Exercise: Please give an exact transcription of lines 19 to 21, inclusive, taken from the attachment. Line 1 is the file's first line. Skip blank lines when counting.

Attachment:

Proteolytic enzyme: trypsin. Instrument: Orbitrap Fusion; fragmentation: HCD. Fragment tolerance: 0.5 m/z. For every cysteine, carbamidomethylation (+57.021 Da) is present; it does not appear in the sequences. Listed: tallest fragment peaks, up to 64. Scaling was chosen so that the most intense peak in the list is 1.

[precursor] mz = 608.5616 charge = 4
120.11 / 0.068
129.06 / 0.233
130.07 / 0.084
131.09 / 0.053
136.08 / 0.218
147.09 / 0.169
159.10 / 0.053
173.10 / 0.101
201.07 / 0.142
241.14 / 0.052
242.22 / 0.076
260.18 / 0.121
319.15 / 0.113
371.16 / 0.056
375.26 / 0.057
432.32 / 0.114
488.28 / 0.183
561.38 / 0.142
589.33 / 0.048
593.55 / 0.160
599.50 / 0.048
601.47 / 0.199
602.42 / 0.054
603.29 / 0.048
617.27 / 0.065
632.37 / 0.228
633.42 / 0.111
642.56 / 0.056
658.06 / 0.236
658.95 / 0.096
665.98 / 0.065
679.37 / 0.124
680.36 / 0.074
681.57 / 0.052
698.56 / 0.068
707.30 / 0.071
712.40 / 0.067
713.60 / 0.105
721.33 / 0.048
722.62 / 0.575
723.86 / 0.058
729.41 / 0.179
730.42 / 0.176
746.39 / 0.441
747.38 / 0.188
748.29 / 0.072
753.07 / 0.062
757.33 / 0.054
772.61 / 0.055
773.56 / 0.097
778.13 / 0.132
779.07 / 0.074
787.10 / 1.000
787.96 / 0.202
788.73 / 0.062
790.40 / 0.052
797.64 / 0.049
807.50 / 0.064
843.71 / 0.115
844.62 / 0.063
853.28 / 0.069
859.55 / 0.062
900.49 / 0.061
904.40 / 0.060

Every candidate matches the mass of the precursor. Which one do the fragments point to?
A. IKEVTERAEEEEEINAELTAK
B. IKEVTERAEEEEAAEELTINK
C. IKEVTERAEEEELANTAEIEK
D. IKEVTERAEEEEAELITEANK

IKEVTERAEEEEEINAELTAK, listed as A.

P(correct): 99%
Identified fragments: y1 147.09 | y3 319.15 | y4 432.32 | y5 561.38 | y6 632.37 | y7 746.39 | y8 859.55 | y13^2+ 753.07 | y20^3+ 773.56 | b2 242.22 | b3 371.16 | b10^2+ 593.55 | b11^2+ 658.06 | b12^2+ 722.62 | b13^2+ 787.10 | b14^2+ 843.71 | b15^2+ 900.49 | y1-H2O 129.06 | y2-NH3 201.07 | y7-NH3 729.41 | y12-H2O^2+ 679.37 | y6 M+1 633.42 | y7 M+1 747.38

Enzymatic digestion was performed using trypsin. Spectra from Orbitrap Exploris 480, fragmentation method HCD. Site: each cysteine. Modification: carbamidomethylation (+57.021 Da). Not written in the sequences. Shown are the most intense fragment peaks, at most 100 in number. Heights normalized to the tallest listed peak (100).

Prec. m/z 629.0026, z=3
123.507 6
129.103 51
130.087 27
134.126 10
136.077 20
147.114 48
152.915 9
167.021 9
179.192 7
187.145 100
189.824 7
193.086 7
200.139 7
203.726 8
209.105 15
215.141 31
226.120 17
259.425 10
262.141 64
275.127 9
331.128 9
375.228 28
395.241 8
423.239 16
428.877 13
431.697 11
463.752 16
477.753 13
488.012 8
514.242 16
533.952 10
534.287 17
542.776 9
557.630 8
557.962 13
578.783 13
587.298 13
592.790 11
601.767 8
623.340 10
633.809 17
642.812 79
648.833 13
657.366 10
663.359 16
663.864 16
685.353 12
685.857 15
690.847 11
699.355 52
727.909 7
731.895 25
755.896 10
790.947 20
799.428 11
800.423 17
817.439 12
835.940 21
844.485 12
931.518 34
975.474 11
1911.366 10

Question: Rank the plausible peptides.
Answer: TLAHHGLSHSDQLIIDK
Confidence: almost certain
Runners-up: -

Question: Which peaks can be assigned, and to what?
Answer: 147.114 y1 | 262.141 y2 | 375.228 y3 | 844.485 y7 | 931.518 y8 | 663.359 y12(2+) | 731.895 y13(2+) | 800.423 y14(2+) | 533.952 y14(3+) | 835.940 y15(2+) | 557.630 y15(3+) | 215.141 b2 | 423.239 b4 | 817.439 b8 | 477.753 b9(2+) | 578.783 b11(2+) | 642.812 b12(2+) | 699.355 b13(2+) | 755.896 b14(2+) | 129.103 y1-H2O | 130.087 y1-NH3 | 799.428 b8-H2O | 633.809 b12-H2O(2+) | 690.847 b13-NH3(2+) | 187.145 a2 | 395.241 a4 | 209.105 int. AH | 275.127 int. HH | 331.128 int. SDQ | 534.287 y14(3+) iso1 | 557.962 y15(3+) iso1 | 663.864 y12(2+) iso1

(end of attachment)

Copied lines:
488.28 / 0.183
561.38 / 0.142
589.33 / 0.048